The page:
Google’s new AI-powered search results are ripping off news sites

Generative AI tools meant to keep users on the search page are surfacing unattributed content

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A view of the Google logo on a temporary house during CES 2023, an annual consumer electronics trade show, in Las Vegas, Nevada, U.S. January 6, 2023.
The relationship between tech giants and media organizations has long been fraught.
Photo: Steve Marcus (Reuters)

Earlier this year, as part of its experiments with artificial intelligence, Google released a new search feature that provides an AI-generated overview of search results. The idea is to get users to their answers faster, without needing to leave the search results page. Google says the AI-generated digests use key points from news articles that are not behind a paywall. Critics say the summaries amount to theft, and could incentivize media organizations to put more of their work behind paywalls.

Consider a search result for a query about the best movies of 2022, which, as a user on Twitter recently pointed out, contained unattributed language that was remarkably similar to a writeup on the film review site


The original article on the best movies of last year summarized the movie Everything Everywhere All At Once, which won the Academy Award for best picture, as “an example of the rarest of all: a film where you don’t know what will happen from one shot to the next.”

Google’s response to a search query about the “best movies 2022” put it thusly, without citing “This movie is a rare example of a film where you don’t know what will happen from one shot to the next.”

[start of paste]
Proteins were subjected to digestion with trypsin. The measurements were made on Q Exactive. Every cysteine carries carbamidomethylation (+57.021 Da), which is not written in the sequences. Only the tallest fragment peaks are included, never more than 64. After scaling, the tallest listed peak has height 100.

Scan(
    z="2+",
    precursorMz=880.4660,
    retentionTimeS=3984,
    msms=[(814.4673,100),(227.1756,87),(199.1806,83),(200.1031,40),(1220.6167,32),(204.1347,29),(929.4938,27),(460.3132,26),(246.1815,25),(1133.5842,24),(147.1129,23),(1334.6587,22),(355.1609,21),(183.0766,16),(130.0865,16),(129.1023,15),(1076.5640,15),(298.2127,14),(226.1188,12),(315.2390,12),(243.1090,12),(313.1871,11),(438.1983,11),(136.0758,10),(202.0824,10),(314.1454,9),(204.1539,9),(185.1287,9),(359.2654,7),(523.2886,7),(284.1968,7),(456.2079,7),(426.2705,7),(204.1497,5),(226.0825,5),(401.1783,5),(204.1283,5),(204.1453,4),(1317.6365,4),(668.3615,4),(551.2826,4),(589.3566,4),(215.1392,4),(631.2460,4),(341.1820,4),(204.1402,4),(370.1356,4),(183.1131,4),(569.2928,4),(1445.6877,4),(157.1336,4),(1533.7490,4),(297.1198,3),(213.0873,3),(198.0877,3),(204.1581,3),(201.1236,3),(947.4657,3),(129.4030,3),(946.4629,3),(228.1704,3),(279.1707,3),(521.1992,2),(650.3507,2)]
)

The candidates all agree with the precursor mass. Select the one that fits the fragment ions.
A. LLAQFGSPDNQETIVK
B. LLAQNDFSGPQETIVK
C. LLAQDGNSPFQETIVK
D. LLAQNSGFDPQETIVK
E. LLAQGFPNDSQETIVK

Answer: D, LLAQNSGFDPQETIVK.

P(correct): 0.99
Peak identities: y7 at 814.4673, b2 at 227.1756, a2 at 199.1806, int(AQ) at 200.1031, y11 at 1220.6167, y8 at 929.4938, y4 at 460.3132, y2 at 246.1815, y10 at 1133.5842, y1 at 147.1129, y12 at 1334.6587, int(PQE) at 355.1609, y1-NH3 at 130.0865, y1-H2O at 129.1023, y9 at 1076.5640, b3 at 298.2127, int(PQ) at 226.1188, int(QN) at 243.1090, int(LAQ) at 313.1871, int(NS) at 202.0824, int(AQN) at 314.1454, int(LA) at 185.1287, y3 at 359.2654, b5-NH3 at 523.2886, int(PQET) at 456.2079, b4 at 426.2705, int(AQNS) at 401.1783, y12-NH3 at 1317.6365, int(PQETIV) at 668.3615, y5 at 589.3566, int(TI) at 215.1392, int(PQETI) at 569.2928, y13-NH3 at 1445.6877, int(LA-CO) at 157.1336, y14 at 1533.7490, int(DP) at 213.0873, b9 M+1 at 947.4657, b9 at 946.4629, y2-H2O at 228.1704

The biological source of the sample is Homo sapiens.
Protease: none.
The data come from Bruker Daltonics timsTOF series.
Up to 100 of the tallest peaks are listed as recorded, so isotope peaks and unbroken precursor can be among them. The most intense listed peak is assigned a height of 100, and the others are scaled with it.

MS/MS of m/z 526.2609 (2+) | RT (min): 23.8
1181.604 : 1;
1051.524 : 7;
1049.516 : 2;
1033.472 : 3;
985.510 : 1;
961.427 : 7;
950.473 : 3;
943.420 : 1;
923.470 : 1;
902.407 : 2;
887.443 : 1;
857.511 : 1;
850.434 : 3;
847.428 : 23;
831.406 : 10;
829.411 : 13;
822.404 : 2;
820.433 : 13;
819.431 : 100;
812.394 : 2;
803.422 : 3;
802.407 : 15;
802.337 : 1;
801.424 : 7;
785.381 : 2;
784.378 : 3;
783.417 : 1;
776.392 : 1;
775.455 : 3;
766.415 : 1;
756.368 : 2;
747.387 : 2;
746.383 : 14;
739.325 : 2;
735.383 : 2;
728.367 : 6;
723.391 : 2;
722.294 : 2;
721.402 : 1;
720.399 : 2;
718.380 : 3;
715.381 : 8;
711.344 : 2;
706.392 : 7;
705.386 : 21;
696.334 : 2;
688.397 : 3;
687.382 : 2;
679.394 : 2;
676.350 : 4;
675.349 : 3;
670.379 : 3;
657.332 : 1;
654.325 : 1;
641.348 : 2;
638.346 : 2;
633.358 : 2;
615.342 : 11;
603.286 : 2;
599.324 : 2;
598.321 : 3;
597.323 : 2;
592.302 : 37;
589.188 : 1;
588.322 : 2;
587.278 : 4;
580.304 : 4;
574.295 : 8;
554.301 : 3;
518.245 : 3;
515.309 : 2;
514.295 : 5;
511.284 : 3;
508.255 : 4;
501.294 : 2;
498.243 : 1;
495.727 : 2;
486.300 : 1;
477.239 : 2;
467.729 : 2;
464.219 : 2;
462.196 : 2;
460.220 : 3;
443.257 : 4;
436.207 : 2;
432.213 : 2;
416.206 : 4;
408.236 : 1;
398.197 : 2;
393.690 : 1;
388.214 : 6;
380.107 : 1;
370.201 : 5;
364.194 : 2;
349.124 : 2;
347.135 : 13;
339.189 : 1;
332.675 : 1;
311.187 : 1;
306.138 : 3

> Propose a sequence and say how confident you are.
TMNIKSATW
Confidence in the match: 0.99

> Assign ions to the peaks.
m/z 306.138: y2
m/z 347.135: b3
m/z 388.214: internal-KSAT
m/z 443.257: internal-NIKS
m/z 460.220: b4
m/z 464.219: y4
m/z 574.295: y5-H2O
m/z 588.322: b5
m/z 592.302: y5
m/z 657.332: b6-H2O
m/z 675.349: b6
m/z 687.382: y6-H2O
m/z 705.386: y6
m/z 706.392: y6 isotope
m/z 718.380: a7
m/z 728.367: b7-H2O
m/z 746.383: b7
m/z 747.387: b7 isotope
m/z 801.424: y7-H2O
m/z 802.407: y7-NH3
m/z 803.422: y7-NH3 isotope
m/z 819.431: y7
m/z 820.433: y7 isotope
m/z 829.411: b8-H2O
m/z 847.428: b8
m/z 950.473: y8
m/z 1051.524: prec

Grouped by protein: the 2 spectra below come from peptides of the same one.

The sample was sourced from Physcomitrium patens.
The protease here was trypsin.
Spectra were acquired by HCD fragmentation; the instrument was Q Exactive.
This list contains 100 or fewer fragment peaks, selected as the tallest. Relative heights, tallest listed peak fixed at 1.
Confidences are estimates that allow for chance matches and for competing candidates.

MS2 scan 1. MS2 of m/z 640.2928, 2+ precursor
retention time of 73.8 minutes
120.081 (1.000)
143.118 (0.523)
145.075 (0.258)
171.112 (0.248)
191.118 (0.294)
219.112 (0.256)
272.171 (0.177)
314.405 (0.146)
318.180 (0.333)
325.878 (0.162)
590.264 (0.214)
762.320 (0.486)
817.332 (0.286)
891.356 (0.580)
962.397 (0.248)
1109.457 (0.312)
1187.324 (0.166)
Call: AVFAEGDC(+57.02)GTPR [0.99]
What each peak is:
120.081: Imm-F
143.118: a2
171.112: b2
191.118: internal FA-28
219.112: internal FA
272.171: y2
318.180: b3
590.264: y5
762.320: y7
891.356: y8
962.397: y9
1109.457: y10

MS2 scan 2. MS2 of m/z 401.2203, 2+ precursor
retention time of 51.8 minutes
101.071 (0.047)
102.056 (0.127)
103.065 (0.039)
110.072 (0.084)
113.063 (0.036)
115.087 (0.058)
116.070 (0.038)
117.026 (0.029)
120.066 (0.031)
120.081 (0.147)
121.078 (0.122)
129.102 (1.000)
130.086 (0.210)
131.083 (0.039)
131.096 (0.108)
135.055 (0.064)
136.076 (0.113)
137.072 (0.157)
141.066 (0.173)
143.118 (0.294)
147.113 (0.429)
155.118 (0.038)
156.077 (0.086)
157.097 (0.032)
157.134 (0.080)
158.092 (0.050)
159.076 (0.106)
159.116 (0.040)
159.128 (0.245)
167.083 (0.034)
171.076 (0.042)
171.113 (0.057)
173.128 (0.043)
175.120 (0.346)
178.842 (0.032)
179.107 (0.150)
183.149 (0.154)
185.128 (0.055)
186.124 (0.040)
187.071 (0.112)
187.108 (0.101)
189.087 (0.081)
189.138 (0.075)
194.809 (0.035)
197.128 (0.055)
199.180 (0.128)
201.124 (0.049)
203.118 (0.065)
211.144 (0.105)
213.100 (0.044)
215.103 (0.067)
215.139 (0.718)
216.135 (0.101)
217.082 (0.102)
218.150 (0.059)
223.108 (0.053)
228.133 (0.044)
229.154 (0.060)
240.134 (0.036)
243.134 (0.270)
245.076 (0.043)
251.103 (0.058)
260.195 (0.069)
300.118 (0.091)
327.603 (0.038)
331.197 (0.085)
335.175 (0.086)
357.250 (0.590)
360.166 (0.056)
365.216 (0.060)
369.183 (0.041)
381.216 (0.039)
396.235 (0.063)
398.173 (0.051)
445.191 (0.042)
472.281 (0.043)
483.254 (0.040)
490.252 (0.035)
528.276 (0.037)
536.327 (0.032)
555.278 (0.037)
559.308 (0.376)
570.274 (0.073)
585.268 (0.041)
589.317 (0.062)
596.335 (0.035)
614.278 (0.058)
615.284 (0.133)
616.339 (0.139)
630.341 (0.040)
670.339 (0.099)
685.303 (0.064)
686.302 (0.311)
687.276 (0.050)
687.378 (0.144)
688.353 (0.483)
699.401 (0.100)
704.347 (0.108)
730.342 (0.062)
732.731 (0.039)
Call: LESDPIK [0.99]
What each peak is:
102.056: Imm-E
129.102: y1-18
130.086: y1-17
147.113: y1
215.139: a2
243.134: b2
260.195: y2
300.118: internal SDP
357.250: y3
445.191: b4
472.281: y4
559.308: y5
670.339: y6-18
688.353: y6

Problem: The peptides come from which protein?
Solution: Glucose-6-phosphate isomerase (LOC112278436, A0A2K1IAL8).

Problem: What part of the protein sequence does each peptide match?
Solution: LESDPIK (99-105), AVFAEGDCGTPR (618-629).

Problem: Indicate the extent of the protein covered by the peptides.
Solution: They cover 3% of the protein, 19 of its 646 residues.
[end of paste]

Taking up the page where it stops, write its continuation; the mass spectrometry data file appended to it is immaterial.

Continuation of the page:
Screenshot of Google AI search feature.
Screenshot of the query “best movies 2022" on Google’s AI search feature.
Screenshot: Courtesy of Google

A Google spokesperson tells Quartz the new search feature is designed “to be a jumping off point for exploring the web, with links to relevant pages as part of each overview. In this case, we prominently link to multiple sources that back up the information presented.” Continued testing will “prioritiz[e] approaches that drive traffic to websites.”

What’s at stake for media companies

Generative AI systems are trained on massive amounts of data from the internet, which includes news articles, ostensibly to produce content that comes off naturally enough to read as though a human created it.


Media companies are worried that the use of generative AI tools will harm their credibility and take away potential revenue. As a result, news organizations including the Associated Press are now seeking payment from AI companies to train language models on their content.

Generative AI models are not perfect

Tech companies are starting to acknowledge they need to work with publishers on what it means to take news content. “As always, we’ll use this time in Labs [for early-stage Google search experiences] to gather feedback and learn what works best for both publishers and users as we evolve this experiment over time,” Google wrote in a blog post on Aug. 15. These new tools, which are prone to errors called hallucinations, also need real-world user feedback to improve their AI models. 


One encouraging sign for media companies: If you search “best movies 2022" on Google’s Bard, the rival to ChatGPT, it does appear to provide attribution, in this case to the film site Rotten Tomatoes. (At least for now, searching on Bard is different from querying Google’s main search engine, and the results can vary from one search platform to another.)

Screenshot of Google's Bard.
Screenshot of the query “best movies 2022" on Google’s Bard.
Screenshot: Courtesy of Google

That’s good news for websites concerned about proper attribution. But it won’t solve the potential challenge of losing clicks, and related ad revenue, to Google.

Editor’s note: This article was updated on Aug. 31 with a comment from Google.